Amid U.S. protectionism, wither the WTO?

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The World Trade Organisation (WTO), born out of tough trade talks and negotiations in which China and Russia had to fist-fight their way in, is now in danger.

President Donald Trump’s unilateral imposition of tariffs in what is now becoming a technological warfare against China is indeed a big slap to the WTO.

However, Trump’s possible reconsideration to join the Trans-Pacific Partnership (TPP) might – ironically – save the global trade organisation.

How would that happen?

If the U.S. were to rejoin the TPP after leaving it last year following Trump’s electoral promises to quit the deal, it will boost the WTO’s existentialism.

At least to a certain extent, since it will mean that the U.S. has finally accepted the facts of global trade life.

That is there must be a balance between fair trade and free trade, and the world cannot survive on protectionism.

Last week, the Wall Street Journal said allies are urging Mr. Trump to fix the 164-country body, not marginalize it.

The WTO’s future is particularly uncertain because many member nations – allies with the U.S. – complained about the way China does business.

They accused Beijing of copying the success stories from the Western hemisphere to later abandon the western ‘partners’ that willingly surrendered their technology in a one-way-trafic-technology-transfer-ordeal.

Last year, the Journal hinted at Trump’s move against China with an article that suggested Beijing had swallowed the WTO.

If the U.S. helped created the organisation to smoothen global commerce, the integration of China turned it into a massive battleground.

In December last year, China aired its dissatisfaction over the U.S. criticism of the WTO.
A German economist is now saying the trade conflict started by Washington against China should be handled under the WTO rules.

“It is important to stick to WTO rules, from which the United States is deviating right now,” said Thore Schlaak, with German Institute for Economic Research (DIW Berlin) in an interview with Xinhua today.

Schlaak believes both sides should go back to the table and negotiate on the basis of rules. “This will help go forward to prevent the world from falling into a trade war,” he said.

But the U.S. is negotiating trade deals with other global capitals outside the WTO.

Trump has called the WTO a “disaster” and “very unfair” to the U.S.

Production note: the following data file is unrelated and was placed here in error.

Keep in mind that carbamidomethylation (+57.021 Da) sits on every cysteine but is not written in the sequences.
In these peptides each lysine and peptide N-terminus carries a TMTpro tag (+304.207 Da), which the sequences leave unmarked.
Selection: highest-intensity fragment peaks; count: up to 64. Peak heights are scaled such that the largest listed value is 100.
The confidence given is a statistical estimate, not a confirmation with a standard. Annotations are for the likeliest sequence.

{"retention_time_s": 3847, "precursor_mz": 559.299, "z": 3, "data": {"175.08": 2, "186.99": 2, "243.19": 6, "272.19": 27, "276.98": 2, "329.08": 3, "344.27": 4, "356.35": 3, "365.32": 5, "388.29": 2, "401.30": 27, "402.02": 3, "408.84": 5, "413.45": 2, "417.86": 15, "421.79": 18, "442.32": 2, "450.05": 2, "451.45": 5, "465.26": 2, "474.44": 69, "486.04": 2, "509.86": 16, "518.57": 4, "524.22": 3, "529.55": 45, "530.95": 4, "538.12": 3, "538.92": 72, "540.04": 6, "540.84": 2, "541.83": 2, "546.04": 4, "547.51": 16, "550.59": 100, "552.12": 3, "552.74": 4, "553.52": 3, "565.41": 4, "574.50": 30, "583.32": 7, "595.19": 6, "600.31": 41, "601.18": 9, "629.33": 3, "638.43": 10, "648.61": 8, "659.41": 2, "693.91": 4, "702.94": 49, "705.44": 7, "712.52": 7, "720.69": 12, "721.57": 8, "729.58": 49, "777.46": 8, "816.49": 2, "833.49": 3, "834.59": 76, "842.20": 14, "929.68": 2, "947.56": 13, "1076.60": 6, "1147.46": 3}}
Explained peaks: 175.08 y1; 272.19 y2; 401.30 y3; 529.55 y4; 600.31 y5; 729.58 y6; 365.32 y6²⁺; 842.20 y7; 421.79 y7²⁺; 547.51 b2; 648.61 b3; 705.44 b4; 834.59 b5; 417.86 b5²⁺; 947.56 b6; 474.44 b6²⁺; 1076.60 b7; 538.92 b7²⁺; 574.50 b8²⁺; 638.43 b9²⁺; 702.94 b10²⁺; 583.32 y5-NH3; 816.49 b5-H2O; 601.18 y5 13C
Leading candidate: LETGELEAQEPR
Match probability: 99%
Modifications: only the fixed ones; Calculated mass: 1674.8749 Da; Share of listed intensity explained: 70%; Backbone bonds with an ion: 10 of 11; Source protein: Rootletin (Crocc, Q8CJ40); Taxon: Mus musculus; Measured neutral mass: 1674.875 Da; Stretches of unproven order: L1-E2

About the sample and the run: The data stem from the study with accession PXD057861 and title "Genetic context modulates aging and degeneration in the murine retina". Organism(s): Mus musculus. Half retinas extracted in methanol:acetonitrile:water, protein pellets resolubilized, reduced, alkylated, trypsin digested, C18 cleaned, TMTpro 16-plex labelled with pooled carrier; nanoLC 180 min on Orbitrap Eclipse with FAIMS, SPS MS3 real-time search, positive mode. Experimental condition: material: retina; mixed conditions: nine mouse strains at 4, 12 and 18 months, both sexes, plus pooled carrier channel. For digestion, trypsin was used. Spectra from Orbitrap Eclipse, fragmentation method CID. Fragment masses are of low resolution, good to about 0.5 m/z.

Japan’s trade minister, Hiroshige Seko, last Friday called for “a WTO-centered resolution.”

German Chancellor Angela Merkel said European Union leaders “want to continue talks, but only within what we all signed up to in the WTO.”

Experts are saying the U.S. and other nation’s bilateral deals outside the WTO (allowed under the WTO rules) have reduced the organisations’ stature.

It is the proliferation of such deals that have weakened the WTO they say.

“U.S. allies and trade experts say a bigger problem for WTO is that China has taken advantage of the body’s rules to promote itself at the expense of other members. The Geneva-based body was designed before the rise of Chinese state-backed capitalism,” wrote the Journal.

Saving the WTO?

In theory, the WTO is tasked with solving or preventing trade conflicts, similar to the one that has erupted between the U.S. and China.

WTO officials, aware of what is at stake, have issued relatively strong statements: “A trade war is in no one’s interests. The WTO will be watching the situation very closely,” the WTO’s director general, Roberto Azevedo, said in early March after Trump announced his tariffs plan.

But this may be too late for the WTO to save its skin under the current circumstances.
Any changes in the WTO rules should benefit the members, all the members, but if China persists in playing what the U.S. and its allies are calling an ‘unfair’, the WTO risk hardening its rules.
Would this be fair to China?
The trade war and the technological warfare waged by the U.S. is not the last stroke that has hit the WTO.
The U.S. is also looking into China’s alleged currency manipulation. This might open another front in the long war ahead.